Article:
This year has been no different. I recently moved out of home, am currently studying and doing two internships, I’m a personal chef/chauffeur for my siblings, I work part-time, go to the gym, nurture my hobbies and try to maintain a social life. It’s a lot, but I’m not trying to flex or complain. I genuinely love all these elements of my life. So what’s the problem?

The problem is the way that I crave activity – sometimes it feels like an addiction. Case in point: recently I applied for a fashion design course, and while it’s something I know I would enjoy and find interesting, adding another degree to my already chaotically full schedule is definitely not the solution to my issues. 

Being busy can be enjoyable when it is manageable and you aren’t using it to avoid your issues. But as I know from experience, when you are constantly on the hunt for the next distraction, busyness quickly becomes toxic. 

Eventually, I can no longer keep up and have a breakdown 

Like a Jenga block, it just takes one wrong move for me to fall apart. While moving house earlier this year, my mirror broke. I knew it could be easily fixed, but I couldn’t stop crying. It was easier for me to channel my emotions through an inanimate object than confront them head-on. 

This is where I probably express the more ‘typical’ symptoms of depression. The day after my mirror broke, I was uneasy and didn’t feel like myself. I couldn’t think straight and cancelled my plans. I was impatient and snapped at my family for no reason.

My emotions engulfed me and I couldn’t focus on anything, even my hobbies (something that’s usually a reliable outlet). I felt defeated. My mind spiralled for hours as I helplessly waited for these feelings to go away. In moments like these, I am forced to confront my depression. If I don’t, I risk one bad day spiralling into a terrible week, or worse, an awful month.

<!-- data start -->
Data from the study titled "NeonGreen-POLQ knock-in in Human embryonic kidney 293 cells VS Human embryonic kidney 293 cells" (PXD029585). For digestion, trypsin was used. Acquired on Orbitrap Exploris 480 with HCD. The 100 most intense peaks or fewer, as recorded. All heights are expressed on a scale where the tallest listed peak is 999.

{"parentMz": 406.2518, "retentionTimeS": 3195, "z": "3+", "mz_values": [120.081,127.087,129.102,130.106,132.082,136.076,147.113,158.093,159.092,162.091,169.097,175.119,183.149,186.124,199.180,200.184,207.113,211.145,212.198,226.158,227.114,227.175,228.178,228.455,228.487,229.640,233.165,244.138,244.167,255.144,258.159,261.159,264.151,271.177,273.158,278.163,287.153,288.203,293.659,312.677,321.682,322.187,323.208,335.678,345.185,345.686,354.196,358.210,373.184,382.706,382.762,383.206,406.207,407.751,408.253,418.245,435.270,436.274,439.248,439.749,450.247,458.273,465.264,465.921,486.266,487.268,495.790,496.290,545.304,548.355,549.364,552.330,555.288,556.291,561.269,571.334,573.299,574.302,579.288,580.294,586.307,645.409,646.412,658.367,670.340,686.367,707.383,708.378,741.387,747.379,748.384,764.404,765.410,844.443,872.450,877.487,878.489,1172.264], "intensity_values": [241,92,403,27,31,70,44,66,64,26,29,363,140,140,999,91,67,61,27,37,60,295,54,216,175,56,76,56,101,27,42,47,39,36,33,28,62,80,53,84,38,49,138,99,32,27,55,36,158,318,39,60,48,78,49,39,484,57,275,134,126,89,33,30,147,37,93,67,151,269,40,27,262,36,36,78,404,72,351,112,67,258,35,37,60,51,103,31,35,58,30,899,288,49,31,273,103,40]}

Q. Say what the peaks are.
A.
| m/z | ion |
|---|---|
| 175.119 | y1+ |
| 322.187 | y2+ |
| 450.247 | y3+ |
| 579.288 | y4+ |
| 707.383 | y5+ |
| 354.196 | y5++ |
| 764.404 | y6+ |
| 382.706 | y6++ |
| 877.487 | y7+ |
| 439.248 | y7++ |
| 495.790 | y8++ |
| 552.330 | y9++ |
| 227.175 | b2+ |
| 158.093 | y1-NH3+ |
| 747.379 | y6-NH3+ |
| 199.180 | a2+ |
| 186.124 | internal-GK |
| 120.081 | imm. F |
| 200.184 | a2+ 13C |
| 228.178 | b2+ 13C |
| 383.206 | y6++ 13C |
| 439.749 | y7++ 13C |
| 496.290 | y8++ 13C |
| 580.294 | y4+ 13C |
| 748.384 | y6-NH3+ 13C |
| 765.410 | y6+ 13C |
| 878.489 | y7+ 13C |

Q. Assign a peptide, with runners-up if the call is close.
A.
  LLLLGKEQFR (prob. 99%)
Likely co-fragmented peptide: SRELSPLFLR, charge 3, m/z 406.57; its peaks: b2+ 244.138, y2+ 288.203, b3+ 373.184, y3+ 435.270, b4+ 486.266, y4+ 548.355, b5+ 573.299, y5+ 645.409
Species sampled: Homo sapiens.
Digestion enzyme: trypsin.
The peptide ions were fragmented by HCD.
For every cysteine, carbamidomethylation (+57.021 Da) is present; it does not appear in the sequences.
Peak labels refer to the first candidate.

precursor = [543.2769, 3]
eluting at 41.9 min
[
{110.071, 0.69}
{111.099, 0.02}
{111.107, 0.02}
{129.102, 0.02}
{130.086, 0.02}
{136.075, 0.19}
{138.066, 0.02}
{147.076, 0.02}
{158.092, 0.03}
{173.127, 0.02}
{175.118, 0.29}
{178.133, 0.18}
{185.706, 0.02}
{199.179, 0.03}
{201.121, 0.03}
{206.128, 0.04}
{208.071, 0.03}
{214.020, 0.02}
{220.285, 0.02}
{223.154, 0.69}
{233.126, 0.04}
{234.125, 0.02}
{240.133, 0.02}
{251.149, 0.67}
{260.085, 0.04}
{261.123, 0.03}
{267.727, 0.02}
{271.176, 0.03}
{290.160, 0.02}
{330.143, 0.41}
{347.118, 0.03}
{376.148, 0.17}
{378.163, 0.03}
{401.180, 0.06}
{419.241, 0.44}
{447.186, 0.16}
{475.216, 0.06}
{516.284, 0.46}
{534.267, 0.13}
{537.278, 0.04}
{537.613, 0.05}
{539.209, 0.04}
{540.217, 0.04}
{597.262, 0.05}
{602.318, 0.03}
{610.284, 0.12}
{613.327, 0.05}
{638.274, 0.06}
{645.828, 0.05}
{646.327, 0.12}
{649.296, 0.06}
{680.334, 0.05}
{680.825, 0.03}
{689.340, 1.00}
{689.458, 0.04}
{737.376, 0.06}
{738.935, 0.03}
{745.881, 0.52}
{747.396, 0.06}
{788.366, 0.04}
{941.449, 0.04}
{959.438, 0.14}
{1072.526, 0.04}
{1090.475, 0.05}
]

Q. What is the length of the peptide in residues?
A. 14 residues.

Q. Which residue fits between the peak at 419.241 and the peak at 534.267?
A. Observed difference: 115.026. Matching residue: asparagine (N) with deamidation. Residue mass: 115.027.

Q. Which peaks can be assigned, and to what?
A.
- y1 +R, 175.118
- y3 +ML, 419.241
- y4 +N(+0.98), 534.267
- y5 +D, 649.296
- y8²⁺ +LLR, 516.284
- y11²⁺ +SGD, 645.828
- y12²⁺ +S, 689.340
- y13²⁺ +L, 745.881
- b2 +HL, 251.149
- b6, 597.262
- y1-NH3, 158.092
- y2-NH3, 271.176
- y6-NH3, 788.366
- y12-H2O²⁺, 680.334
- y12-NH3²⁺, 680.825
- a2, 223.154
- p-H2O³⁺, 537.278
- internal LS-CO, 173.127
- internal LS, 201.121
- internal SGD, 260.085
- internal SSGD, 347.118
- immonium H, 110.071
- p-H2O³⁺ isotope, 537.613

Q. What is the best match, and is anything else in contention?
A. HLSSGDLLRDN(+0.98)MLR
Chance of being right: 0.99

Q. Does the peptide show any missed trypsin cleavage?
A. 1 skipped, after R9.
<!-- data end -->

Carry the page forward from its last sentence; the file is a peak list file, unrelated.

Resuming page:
Making time for yourself is key

Thankfully, therapy has taught me that taking time for yourself is essential. Now, when I start frantically searching for my next distraction, alarm bells ring. Instead of waiting for a mirror to break, I have different coping mechanisms to address my feelings and I don’t hesitate to seek help if needed. 

I used to roll my eyes when someone said ‘self-care’, but beyond the sheet masks and scented candles (no harm in including them too), it does serve a purpose. Burnout is real and when you’re living with mental illness, it can creep up on you. I have finally realised that I need to take time to be gentle and nurturing with myself, even when I’m feeling fine. 

My hope is that the societal perception of depression (and mental illness as a whole) keeps evolving. If I knew about the myriad of ways depression can present itself when I was growing up, I probably would have utilised resources and sought help much earlier.

And, despite all the progress that’s been made, when 54 per cent of people with mental health issues are not seeking any form of treatment, it’s clear that negative stigmas still persist. Depression is something you have – it’s not who you are.

I hope we can all continue challenging our perception of mental illness and come to understand that there is no one way it presents itself. We’ll all be better off for it. 

If you or someone you know is dealing with depression or anxiety, Beyond Blue is a great resource to try. 

Lazy Loading